According to the monthly data of the BRSA; The total profit of Turkish banks in the January-November period rose to 75.3 billion liras ($6.08 billion), from 57.3 billion liras in the same period of the previous year.
· The NPL ratio decreased from 3.97% to 3.22% as of November.
· Average standard capital adequacy ratio decreased from 19% to approximately 18% annually.
· Average core capital adequacy ratio decreased from 15% to approximately 13% annually.
The net profit figure of the Turkish banking sector in November was 9.2 billion TRY. While private deposit banks showed a stronger performance with a 78% quarter-on-quarter profit increase in the related period; Profitability in public deposit banks increased by 18% compared to the previous quarter. Among the factors affecting profitability, especially the increase in loan provisions seems to be important. While loan growth continues, the activity in consumer loans continues as a driver. The expansion in banking revenues and loan deposit spread is positive for the sector. In November, there was a high increase of 215% in provisions. Along with the increase in the total cost of credit risk, banks can be expected to increase their provisions in an environment where commercial loans are aimed to be increased with the main policy financial instruments and precautionary measures. We think that the current situation may have a limiting effect on banking profits. As of November, the profits of public deposit banks decreased by 51% on an annual basis compared to the same period of the previous year.
The gap between loan and deposit rates seems to have widened considerably. In other words, it is seen that current policies have a very positive effect on bank balance sheets. Banks' foreign currency positions and liquidity coverage ratios are also important here. Market-based borrowing costs are the main factor in keeping loan rates down despite the policy rate cuts. As a result, we follow a benchmark interest rate of 23%, against an average funding rate of 14%. High realizations in the following months in inflation expectations may increase market-based interest rates. This shows that the easing in loan rates may be limited. On the other hand, the fact that banks have increased their current interest rates after the introduction of the new currency protected deposit product has basically caused interbank rates to remain high in the current period. The declining risk appetite and the high course of loan rates can be expected to limit loan outflows in the sector. It will be necessary to look at the profit potential of core banking activity and the trend in interest margins in the future.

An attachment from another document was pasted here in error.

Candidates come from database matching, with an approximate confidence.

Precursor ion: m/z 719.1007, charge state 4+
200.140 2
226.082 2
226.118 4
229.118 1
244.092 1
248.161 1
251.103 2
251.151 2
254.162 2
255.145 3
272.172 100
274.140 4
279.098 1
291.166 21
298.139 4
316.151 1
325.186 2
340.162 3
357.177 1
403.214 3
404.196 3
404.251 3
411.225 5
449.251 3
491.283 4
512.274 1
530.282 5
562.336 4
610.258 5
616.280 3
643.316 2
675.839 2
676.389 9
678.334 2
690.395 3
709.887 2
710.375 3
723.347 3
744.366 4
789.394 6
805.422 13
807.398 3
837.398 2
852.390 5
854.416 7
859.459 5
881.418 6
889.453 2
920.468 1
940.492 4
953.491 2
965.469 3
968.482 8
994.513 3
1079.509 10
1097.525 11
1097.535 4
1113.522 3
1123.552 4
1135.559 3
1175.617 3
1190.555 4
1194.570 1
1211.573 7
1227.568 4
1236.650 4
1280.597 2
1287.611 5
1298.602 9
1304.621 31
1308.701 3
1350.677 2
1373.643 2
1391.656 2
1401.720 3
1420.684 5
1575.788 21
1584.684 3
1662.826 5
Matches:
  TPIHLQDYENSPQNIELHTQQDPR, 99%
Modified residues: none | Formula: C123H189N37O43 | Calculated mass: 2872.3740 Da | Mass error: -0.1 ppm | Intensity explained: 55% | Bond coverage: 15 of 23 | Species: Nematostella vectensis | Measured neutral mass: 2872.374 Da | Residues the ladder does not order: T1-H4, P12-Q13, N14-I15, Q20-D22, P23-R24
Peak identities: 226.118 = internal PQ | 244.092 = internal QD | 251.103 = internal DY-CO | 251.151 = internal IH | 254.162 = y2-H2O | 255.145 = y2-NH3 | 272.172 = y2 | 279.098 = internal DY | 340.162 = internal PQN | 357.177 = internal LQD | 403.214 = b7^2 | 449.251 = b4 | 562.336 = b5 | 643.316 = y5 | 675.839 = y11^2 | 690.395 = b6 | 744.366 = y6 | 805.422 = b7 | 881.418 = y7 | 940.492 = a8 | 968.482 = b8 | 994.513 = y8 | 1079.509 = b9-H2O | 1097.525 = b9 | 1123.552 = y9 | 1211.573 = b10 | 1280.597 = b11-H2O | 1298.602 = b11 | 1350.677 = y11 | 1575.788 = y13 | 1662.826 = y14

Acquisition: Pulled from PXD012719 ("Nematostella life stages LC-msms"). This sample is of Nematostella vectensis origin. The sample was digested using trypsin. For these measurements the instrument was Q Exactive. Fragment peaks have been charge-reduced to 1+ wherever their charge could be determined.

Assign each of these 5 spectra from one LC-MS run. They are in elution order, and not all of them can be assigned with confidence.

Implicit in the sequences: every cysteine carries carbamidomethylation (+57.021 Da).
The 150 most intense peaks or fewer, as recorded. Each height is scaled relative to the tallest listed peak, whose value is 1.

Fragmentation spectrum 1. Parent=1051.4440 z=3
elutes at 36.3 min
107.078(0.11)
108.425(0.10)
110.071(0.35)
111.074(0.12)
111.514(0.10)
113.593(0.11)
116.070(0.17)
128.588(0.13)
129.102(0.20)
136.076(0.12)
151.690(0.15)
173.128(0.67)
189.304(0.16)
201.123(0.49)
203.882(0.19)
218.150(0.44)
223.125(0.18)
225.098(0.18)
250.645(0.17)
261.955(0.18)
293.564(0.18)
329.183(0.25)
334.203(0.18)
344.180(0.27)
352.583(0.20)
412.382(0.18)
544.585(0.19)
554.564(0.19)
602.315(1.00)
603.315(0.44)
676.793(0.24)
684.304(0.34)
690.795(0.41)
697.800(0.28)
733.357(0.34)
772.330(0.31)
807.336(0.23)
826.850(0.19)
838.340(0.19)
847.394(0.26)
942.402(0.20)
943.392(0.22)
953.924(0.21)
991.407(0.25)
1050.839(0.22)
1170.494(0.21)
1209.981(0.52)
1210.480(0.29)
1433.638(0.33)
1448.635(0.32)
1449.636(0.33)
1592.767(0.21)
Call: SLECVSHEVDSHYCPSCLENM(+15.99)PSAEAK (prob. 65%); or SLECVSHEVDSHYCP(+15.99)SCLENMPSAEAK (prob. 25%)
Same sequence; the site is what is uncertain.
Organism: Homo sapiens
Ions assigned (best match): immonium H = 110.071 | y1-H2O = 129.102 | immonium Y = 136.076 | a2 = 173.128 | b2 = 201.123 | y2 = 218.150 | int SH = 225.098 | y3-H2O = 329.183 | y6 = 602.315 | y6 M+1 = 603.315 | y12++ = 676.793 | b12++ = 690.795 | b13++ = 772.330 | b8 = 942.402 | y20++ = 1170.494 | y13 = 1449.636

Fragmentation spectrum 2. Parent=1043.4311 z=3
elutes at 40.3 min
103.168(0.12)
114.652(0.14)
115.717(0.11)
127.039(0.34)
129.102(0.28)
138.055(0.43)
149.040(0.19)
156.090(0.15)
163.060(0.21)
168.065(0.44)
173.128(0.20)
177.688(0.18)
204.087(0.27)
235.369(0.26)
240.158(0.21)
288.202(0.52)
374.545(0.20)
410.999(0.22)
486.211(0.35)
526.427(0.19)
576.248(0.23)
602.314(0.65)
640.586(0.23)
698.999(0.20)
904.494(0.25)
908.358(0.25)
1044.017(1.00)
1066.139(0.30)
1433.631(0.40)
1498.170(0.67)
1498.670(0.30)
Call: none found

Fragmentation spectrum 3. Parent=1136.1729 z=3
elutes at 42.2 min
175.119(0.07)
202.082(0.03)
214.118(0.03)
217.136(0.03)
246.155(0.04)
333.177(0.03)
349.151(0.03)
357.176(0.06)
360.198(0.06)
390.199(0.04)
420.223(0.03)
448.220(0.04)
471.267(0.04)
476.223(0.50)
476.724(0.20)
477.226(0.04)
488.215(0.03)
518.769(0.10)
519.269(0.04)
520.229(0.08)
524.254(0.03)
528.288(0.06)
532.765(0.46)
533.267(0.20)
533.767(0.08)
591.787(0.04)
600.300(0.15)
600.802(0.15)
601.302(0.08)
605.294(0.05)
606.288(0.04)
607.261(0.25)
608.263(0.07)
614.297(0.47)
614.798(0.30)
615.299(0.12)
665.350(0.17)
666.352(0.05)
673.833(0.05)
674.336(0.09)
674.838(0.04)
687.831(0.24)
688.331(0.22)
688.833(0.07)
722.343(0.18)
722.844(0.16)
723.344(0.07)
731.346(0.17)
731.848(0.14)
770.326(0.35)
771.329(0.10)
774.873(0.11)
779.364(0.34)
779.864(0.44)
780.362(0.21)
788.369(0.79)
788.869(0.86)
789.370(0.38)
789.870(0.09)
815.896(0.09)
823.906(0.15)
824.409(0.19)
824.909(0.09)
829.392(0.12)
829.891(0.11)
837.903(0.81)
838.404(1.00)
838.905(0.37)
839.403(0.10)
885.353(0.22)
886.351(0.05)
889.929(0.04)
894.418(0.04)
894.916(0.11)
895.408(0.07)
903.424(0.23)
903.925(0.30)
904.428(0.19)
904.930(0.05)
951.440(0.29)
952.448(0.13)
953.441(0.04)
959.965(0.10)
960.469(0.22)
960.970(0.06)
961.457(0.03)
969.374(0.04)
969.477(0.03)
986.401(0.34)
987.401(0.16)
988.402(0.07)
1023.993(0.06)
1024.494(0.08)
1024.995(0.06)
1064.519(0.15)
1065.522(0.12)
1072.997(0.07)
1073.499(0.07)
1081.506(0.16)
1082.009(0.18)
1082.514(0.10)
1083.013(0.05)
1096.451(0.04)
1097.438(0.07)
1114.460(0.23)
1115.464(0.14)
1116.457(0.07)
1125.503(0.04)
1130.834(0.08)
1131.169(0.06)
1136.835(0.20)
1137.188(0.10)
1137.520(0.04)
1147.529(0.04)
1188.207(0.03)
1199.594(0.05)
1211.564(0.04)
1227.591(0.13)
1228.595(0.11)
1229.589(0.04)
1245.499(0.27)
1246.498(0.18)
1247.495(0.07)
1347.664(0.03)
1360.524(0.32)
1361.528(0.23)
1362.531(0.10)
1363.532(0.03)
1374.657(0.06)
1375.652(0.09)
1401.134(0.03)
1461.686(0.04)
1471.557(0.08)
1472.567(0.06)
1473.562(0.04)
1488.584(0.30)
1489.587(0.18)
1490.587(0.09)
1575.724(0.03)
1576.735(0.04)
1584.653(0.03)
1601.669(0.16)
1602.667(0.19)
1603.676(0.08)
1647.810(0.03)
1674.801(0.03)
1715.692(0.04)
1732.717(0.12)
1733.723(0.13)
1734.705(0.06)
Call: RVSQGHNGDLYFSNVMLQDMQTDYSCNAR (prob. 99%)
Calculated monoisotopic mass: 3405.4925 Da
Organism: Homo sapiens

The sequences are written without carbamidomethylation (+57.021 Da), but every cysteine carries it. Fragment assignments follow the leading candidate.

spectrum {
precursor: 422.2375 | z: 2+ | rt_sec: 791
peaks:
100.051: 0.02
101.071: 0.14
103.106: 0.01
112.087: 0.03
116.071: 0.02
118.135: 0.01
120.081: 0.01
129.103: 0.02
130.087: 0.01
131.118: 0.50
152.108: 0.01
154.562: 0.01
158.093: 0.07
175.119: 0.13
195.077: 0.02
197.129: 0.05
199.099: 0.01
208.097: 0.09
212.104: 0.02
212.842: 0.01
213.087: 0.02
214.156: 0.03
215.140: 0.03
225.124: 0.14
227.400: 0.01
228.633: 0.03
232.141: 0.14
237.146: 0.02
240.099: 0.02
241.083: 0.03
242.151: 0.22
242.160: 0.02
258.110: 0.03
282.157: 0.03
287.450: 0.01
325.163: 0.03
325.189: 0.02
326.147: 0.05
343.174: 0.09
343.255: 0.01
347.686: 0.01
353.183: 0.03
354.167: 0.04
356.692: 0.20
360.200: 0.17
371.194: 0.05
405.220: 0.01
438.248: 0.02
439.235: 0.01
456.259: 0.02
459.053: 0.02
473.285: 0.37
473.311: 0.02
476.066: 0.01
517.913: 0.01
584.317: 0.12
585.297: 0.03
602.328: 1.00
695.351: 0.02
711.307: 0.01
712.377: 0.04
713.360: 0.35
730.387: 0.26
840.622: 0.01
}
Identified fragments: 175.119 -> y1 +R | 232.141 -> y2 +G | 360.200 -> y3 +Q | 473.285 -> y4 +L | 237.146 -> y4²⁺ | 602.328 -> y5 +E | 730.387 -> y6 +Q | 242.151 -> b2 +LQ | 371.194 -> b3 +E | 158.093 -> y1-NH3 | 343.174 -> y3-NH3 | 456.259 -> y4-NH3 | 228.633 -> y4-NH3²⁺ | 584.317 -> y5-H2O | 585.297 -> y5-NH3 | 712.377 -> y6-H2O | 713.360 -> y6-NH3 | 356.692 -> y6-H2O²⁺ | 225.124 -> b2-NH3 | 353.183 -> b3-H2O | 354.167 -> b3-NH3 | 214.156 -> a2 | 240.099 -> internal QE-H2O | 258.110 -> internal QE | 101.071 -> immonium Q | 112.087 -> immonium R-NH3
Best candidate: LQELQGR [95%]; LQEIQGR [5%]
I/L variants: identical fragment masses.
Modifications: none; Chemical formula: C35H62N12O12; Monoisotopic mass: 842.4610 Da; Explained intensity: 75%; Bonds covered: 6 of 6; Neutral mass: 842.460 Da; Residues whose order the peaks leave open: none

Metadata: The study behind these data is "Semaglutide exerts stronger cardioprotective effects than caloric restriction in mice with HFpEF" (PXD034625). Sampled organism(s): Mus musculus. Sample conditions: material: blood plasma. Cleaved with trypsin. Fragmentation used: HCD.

With 2020 being a bad base year, it seems that the sector's profitability will show a double-digit recovery throughout 2021. In this context, we estimate that the profitability of the banking sector, which increased by 31% in the January-November 11-month period, will end the year with more or less the same profit growth. The uncertainty of the course of exchange rates may affect the trend and NPL ratios in FX loans. Therefore, we estimate that the loan appetite of the sector will be limited by private deposit banks. At the same time, the end of the BRSA's practice that increased the follow-up period of loans from 90 days to 180 days during the pandemic period may also lead to an increase in the NPL ratios of the sector.
While calculating the capital adequacy ratios of banks, the arithmetic average of the exchange rate of the last 252 working days will continue to be taken as basis. Capital adequacy remains at standard levels. CAR is 18% across the sector, core CAR is 13%. 15% for public banks, 11% core CAR (which will likely be supported by capitalization). While the core ratios were around 15% last year, there is a regression to 13%.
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Hibya Haber Ajansı